I have spent the last four years pretending that everything is okay and going well. I am starting to realize I am exhausted and emotionally depleted. I had a couple of losses and tried to bury them and now I see my actions seem to be causing more and more problems. I’m not sure if I have an exact question but could you try to expand on the issue of trying to step back into the world after loss?
Thank you, Bob
I’m glad you have reached out; your note shows a common path in which a loss can lead to more and more losses. It can be almost like a whirling dervish that is wreaking havoc in your life. When you have a loss in your life certain parts of your brain shut down and move into survival mode. This can cause impairment in areas of your life such as executive functioning (logistical navigation of your day), and decision-making. Loss may impact the brain in a way that leads to loss of short-term memory, high irritability, hypersensitivity, and impulsive decision-making and actions. It is almost like a flight control tower with impaired workers running the show.
The problem is – you may not know you are impaired at the time and this can easily lead to new losses as decisions and actions are not coming from your usual state of mind. Self-esteem can fall as well, especially if you don’t have the knowledge that, in loss, the brain does these interesting things. As self-esteem falls, isolation can increase and soon, you find yourself in a isolatory bubble that you feel you can’t get out of and nobody can come in. It is kind of like having a messy house that you can’t clean up but you would hate for somebody to see it that way.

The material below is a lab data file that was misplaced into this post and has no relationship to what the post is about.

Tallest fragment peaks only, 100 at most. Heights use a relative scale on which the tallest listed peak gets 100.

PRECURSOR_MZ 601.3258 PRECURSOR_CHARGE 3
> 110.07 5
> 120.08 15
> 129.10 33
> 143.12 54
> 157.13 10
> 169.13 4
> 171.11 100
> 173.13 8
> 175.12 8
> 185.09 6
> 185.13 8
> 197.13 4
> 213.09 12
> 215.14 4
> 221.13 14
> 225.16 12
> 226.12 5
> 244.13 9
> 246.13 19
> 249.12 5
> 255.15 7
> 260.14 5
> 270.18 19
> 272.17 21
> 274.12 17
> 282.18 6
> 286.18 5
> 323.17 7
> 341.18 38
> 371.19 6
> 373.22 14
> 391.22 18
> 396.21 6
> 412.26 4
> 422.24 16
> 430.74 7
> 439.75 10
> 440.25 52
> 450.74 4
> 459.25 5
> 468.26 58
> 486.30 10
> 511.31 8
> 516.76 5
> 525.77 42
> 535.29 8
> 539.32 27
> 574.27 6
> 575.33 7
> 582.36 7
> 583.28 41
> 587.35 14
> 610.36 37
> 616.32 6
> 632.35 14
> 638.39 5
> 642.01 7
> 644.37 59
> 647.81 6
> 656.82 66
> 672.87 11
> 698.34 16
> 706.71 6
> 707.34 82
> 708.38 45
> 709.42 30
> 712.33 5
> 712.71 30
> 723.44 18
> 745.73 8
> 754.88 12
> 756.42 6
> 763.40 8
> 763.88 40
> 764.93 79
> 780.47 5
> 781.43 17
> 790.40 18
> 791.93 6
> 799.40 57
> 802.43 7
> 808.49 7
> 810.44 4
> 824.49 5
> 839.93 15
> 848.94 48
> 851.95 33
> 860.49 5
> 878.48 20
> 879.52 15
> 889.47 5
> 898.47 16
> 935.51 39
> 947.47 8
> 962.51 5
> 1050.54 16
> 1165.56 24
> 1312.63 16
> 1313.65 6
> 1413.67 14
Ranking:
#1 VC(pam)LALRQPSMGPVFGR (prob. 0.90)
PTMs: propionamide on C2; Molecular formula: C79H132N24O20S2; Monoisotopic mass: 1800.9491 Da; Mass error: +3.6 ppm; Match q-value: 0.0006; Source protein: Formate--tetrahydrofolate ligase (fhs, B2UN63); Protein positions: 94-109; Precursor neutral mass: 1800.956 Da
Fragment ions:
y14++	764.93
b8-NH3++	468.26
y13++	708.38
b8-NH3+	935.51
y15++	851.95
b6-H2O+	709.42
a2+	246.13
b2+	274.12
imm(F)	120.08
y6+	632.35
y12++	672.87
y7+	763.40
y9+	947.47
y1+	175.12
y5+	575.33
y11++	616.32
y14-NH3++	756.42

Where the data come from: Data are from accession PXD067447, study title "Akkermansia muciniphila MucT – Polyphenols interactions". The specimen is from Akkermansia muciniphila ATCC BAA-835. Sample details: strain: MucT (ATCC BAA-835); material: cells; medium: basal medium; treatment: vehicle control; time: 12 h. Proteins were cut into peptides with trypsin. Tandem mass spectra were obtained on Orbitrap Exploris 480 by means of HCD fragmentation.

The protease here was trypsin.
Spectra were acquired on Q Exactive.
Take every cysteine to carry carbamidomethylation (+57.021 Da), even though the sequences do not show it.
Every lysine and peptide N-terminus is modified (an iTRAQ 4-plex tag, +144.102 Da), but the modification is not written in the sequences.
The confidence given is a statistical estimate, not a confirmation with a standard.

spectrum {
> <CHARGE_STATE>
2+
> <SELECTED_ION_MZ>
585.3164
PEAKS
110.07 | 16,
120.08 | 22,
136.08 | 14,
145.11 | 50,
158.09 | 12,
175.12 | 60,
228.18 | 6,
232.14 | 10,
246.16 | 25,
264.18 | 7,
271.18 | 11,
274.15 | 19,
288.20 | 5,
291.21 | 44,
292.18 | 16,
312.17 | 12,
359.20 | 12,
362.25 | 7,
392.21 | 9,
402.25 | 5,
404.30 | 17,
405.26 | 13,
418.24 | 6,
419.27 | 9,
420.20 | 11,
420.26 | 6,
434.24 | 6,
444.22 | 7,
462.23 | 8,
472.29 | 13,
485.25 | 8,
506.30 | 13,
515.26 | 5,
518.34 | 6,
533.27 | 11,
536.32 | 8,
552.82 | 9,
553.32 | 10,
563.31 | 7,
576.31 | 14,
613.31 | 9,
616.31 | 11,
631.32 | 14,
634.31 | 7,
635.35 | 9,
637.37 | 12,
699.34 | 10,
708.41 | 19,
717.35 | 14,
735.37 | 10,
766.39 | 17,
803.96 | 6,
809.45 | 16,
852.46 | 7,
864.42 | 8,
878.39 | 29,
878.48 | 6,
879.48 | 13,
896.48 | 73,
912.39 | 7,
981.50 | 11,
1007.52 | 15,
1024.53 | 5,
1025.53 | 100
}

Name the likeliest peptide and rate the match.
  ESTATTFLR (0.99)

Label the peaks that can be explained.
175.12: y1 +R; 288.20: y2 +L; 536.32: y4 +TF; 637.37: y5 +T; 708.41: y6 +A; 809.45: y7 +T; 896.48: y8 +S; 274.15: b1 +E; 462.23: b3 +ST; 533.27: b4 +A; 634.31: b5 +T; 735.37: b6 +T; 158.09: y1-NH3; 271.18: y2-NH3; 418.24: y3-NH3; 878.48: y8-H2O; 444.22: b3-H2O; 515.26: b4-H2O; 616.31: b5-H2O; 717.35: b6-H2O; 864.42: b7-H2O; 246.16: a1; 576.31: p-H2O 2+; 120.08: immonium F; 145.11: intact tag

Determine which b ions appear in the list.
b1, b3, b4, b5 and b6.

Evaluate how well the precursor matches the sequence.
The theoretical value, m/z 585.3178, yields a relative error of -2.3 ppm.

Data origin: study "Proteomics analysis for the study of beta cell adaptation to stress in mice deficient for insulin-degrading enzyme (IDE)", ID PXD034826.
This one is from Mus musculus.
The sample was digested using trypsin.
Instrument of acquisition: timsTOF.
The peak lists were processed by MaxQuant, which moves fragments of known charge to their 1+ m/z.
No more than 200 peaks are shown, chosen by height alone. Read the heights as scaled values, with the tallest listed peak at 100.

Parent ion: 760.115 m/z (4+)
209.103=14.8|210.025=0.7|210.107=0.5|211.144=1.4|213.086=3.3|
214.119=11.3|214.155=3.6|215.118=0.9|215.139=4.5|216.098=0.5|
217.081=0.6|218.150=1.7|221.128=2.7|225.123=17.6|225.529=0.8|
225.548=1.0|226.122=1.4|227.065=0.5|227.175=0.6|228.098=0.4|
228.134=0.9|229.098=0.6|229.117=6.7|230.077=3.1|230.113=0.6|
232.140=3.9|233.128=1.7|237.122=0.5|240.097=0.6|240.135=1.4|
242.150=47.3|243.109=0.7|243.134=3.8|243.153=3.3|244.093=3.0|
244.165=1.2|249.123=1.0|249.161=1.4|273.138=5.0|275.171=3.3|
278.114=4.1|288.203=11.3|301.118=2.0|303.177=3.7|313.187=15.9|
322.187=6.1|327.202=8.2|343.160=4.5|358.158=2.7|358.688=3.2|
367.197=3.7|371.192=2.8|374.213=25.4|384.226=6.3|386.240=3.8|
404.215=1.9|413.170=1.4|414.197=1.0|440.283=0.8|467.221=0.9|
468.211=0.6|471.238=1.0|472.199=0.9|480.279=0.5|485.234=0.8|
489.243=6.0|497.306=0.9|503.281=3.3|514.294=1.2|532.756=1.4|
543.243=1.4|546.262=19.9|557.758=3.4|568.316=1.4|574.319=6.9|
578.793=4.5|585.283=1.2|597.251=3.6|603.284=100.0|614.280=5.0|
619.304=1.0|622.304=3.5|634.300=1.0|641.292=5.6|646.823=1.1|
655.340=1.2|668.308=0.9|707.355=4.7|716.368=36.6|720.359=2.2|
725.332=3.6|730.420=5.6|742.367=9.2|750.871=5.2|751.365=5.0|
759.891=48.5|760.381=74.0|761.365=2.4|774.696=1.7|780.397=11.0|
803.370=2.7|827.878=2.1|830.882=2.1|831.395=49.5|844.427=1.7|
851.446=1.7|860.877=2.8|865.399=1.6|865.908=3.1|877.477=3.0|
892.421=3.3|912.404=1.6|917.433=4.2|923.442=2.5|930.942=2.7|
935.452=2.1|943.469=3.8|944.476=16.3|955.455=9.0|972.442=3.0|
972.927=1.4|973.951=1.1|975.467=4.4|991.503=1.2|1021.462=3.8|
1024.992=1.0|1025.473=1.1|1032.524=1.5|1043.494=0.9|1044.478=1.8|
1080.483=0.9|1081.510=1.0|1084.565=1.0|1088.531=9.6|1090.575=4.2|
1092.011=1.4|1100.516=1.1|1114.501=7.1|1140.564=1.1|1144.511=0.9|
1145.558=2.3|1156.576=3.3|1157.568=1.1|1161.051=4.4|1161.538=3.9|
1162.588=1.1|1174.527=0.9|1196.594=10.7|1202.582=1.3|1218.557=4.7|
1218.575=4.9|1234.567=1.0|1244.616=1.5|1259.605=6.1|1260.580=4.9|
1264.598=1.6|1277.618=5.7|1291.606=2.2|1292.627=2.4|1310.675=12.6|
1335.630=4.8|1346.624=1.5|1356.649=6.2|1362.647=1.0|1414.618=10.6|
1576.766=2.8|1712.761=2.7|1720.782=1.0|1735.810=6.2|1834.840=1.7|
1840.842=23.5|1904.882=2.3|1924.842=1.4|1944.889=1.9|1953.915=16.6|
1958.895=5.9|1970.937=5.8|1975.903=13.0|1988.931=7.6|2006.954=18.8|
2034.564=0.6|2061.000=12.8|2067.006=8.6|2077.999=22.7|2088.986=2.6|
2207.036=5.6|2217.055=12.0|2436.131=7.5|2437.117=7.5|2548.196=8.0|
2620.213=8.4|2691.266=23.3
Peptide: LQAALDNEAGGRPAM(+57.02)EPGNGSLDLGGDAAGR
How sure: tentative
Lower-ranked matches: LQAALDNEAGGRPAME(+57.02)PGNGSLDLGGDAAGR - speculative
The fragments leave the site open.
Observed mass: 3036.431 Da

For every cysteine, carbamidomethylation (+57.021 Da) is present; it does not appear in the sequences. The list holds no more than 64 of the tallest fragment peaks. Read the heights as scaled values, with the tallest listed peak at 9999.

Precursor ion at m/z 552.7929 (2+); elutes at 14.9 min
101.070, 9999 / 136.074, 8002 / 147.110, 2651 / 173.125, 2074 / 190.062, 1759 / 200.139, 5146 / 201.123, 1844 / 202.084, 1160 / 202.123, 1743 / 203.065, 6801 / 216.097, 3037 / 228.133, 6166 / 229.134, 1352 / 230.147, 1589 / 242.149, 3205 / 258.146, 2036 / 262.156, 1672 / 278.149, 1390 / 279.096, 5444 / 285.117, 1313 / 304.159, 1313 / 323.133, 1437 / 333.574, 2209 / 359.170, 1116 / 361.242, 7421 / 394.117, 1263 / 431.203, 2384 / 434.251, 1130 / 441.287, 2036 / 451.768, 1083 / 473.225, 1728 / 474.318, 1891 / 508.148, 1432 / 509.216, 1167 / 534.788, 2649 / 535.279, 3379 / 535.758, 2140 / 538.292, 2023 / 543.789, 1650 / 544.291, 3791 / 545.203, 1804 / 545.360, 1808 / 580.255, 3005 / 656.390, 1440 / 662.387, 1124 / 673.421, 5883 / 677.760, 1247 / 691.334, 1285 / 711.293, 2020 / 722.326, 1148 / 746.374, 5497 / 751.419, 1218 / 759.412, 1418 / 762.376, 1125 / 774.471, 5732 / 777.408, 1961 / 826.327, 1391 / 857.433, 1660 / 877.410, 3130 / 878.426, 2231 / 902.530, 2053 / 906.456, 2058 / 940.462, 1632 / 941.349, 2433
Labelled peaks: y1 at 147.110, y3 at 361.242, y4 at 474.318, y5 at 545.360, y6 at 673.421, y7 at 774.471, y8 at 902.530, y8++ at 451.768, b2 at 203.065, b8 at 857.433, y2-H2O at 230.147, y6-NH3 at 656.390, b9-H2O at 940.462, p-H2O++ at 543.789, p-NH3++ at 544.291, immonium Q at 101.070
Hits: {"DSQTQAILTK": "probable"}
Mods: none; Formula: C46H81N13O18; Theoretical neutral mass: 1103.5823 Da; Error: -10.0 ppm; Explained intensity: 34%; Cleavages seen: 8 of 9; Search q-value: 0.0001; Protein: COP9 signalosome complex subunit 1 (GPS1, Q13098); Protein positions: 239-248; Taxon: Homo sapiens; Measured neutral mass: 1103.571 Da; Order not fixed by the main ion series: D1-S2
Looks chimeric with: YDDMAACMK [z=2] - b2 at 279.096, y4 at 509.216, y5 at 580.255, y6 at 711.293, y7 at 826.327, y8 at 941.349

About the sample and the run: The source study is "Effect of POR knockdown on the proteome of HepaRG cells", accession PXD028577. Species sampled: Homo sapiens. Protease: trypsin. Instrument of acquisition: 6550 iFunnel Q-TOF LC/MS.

In this state, addictive tendencies, depression, and self-hatred, and other negative actions can cause a downward spiral that feels endless. The key here is to go against your protection of isolation and reach out for help from healthy friends, professionals, family, and others. In finding healthy people outside yourself, you can slowly start to step out of your story and heal. If you remain caught in that isolatory bubble, it can lead to poor decision-making, suicidal thinking, addictive actions, relapse, and other negative processes that feed the isolation. By reaching out, you can clean your internal house, give the brain a chance to re-open clearer and healthier thinking and possibly save your life and/or in the process, save another. Clear and conscious decisions and actions will help us all be more mindful and safe. Thanks for reaching out and I wish you well.
Until next week, take care,
This article was published in The Taos News on October 22, 2015, and is republished here with permission by the writer, Ted Wiard, LPCC, CGC, Founder of Golden Willow Retreat, a nonprofit organization focused on emotional healing and recovery from any type of loss. Visit goldenwillowretreat.com/media-blog/teds-archived-articles/ for more of Ted’s articles.